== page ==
App Push Best Practices: Create inspiration – and not interruptions

Ever received a push notification that led you to delete an app?

What about a push notification that genuinely added value to your life, alerting you of an interesting update or information or providing an important reminder?

Many people – myself included – have had both of these experiences with push notifications. This article will break down how to send the second kind of notification, every time. Read on to learn what app push means for your business, types of push notifications and how to use them to drive users back to your app time and time again.

What are push notifications?

Push notifications are those messages that pop up on your homescreen – messages sent by applications to users when they are not engaging with the app. The goal, of course, is to facilitate engagement. A good app push campaign can retain app users, increase app engagement and boost in-app sales. 

There are several categories of push notifications, including: 

  • Retention push notifications, which re-engage low-activity users.
      • Examples include abandoned cart, special re-engagement promotions and risk-of-churn notifications.
  • Update push notifications, which highlight new or interesting in-app features to drive engagement.
      • Examples include notification of updates, style changes or new ways to engage for users to check out.
  • Transactional push notifications, which provide requests or reminders of the necessary transactional information.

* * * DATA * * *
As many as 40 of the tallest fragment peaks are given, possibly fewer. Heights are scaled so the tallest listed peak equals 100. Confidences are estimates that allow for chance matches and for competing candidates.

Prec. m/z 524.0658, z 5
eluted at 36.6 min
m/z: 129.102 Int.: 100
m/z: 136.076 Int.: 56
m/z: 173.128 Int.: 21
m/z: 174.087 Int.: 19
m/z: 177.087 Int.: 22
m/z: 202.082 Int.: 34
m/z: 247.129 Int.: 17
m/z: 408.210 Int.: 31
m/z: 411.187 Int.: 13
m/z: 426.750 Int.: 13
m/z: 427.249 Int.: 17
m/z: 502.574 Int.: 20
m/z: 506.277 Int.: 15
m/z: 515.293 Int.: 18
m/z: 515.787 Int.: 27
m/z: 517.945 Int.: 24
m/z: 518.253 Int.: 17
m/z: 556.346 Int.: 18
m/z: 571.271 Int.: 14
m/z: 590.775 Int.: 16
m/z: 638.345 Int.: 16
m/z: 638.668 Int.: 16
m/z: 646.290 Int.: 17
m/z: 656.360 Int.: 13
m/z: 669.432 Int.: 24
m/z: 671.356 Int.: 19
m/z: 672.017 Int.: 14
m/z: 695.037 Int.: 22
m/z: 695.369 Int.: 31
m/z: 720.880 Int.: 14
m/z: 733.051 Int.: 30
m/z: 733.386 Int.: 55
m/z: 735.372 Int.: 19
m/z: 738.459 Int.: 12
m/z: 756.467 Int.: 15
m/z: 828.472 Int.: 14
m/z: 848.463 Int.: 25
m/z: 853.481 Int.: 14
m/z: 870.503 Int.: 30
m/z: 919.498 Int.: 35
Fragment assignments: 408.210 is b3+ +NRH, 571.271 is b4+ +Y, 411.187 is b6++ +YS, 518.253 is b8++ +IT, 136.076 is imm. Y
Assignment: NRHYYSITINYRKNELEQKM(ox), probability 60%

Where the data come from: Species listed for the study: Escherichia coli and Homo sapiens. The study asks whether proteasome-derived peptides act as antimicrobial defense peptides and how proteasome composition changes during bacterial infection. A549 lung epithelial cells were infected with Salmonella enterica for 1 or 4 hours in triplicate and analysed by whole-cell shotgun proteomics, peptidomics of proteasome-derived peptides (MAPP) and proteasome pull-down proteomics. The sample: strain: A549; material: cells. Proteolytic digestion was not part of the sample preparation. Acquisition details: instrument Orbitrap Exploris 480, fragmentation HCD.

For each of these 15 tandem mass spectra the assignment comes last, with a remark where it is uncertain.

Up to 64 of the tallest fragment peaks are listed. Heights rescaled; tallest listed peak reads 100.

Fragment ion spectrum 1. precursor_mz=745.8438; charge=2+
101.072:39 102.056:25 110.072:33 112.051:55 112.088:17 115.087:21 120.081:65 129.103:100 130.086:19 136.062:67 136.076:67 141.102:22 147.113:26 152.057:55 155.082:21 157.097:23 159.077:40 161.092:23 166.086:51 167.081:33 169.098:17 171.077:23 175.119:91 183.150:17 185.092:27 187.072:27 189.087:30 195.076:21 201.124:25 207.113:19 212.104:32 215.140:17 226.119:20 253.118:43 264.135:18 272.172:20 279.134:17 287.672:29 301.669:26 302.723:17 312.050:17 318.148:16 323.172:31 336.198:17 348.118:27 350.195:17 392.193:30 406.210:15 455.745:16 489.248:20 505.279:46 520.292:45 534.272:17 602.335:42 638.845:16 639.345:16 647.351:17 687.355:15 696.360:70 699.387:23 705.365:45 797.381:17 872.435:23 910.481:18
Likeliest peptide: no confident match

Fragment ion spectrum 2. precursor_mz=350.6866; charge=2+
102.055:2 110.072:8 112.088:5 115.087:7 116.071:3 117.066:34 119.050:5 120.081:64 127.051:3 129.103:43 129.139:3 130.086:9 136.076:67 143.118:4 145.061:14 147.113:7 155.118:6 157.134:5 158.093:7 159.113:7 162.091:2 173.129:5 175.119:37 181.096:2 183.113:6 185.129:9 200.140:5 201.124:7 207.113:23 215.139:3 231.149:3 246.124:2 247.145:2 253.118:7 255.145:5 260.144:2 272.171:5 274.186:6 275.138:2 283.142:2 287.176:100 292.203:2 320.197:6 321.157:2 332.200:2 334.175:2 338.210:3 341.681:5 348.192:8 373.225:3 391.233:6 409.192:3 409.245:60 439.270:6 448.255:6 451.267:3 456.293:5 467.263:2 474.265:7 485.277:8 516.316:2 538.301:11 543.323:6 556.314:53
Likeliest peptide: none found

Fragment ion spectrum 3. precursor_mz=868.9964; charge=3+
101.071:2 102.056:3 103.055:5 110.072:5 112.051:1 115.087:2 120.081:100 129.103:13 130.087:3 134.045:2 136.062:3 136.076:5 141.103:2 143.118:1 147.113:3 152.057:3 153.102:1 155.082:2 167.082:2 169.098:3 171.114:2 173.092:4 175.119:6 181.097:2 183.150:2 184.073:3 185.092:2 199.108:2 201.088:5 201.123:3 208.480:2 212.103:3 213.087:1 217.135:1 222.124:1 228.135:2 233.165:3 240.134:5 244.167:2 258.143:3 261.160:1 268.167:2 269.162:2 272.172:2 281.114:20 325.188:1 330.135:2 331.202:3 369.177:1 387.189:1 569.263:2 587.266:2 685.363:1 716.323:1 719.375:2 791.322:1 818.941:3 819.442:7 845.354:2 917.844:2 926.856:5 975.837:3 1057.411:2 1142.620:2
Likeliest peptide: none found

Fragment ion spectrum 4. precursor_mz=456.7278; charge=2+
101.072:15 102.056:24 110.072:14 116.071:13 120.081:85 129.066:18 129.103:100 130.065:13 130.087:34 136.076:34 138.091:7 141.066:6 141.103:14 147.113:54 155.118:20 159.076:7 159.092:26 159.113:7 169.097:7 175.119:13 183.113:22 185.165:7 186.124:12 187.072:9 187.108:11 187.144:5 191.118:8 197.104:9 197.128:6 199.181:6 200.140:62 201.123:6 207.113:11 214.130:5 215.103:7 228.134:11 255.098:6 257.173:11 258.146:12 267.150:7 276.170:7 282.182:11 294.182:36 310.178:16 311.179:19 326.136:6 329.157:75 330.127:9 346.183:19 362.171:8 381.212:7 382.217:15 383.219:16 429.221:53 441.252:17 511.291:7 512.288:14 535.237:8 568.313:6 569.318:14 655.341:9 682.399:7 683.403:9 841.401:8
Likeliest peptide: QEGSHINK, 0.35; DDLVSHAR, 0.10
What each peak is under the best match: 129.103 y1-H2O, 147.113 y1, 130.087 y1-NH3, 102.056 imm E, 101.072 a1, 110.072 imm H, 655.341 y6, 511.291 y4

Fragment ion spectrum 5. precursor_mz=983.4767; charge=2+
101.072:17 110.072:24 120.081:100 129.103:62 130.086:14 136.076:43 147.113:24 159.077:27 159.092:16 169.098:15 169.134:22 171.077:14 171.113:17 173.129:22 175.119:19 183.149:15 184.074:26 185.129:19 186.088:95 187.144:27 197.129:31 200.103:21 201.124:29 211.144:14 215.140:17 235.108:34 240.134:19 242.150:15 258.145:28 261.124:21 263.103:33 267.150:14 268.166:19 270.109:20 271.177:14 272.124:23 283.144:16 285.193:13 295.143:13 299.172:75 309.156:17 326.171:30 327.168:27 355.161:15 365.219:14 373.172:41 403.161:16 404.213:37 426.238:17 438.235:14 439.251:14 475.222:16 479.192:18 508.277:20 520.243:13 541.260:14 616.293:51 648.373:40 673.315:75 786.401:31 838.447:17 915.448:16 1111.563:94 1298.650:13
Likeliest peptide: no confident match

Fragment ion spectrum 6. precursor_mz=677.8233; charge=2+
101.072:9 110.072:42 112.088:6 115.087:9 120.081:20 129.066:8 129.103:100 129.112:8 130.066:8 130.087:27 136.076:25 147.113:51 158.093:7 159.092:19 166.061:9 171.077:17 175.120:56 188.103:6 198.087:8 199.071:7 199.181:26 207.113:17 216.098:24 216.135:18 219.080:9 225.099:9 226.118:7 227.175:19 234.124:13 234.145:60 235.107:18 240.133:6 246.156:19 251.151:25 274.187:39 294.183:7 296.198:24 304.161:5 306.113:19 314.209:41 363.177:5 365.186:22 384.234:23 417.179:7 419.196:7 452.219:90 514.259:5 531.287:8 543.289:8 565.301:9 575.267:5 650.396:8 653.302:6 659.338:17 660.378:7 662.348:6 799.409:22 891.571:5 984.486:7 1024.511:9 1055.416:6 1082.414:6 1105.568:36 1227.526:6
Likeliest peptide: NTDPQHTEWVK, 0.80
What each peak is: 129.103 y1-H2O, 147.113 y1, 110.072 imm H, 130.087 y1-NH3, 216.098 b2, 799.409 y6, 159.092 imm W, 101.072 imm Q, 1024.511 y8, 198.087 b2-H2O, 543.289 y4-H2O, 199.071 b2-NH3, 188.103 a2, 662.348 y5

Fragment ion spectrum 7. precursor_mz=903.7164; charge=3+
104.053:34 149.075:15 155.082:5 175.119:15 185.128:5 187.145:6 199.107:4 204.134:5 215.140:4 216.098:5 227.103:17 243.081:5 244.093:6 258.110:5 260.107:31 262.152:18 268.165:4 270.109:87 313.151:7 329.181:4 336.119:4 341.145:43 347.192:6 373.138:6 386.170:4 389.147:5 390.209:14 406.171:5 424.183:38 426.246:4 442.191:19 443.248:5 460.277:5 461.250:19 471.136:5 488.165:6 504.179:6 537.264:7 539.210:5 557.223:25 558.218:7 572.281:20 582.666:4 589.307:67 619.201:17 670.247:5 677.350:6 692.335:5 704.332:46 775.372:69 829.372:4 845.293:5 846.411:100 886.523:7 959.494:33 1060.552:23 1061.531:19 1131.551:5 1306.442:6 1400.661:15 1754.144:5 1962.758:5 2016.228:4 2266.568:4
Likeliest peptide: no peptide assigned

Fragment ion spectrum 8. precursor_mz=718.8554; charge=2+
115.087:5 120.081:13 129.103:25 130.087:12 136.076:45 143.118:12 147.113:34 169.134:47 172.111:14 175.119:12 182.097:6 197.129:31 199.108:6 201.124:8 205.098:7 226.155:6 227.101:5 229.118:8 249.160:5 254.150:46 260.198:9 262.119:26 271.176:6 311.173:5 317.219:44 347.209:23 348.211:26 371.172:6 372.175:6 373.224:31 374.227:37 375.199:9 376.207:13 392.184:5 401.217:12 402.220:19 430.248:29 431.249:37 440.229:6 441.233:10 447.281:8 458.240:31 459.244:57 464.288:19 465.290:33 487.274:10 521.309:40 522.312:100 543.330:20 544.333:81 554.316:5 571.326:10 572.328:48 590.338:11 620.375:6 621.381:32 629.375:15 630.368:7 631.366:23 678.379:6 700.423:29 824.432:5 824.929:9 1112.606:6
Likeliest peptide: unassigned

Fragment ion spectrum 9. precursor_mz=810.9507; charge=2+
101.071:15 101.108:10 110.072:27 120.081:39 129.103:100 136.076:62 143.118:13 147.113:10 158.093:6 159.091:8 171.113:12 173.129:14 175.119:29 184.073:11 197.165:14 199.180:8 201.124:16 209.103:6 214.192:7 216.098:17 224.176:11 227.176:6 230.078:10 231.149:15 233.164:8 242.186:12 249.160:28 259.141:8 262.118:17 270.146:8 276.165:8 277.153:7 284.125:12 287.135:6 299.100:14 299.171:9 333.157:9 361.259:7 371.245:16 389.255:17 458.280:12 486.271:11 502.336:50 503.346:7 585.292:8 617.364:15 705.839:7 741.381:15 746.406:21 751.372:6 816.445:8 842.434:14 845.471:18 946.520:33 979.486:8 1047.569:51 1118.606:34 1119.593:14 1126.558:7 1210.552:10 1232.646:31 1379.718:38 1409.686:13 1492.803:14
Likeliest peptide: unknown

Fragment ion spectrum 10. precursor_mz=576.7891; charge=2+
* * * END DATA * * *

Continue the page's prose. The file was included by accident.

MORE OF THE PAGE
• Examples include payment confirmation, information update requirements and payment reminders.
  • Repeating push notifications, which are set to send out at a continuous frequency.
      • Examples include weekly reminders and news notifications.
  • Promotional push notifications, which simply upsell and reinforce brand identity.
    • Examples include notification of flash sales or live events. 

Best practices

The key to a good app push campaign is that each notification must be relevant, well-timed, personalised and leave recipients with a clear next step. Follow the advice below to send users continuously into your app.

Prompt users to enable push notifications

Prompt users to enable push notifications at the right time and with the right message. Invite them to enable push notifications when they first download the app. Explain what they will get out of push notifications, and what they can expect from them – and keep those promises. Data is key to make sure you send a relevant message and catch users at the right moment.

Timing and frequency

It is important to get both the timing and frequency of your push notifications correct – otherwise, you may overburden users until they turn off push all together. Be sure to use relevant timing: nothing more annoying than receiving a reminder to complete an in-app lesson at 23:00 on a Saturday, or to log breakfast at dinnertime. 

Generally speaking, send timing on push notifications can either be immediate, time based or data-based. 

  • Immediate: All targeted users will receive this notification immediately upon send-out, no matter where they are in the world. This would be useful for time-sensitive information, such as a flash sale or ongoing live streamed event. 
  • Time-zone based: These are set to send out at the same time across time-zones – so all targeted users will, for example, receive a happy-hour notification from a restaurant app when the clock strikes 17:00 in their location. 
  • Data-based: These are sent out automatically at the right time for the user in question, based on the data you have about their usage habits.


Your push notifications should be attention grabbing – the goal is to make people drop what they are doing and engage with your app (or to remind them to do so later). Use colloquial language and emojis, or even rich media such as video or images, to draw them into your app.


This is key! A/B test, segment your audience, test and segment again. Collect data and use it to improve your messaging and your timing.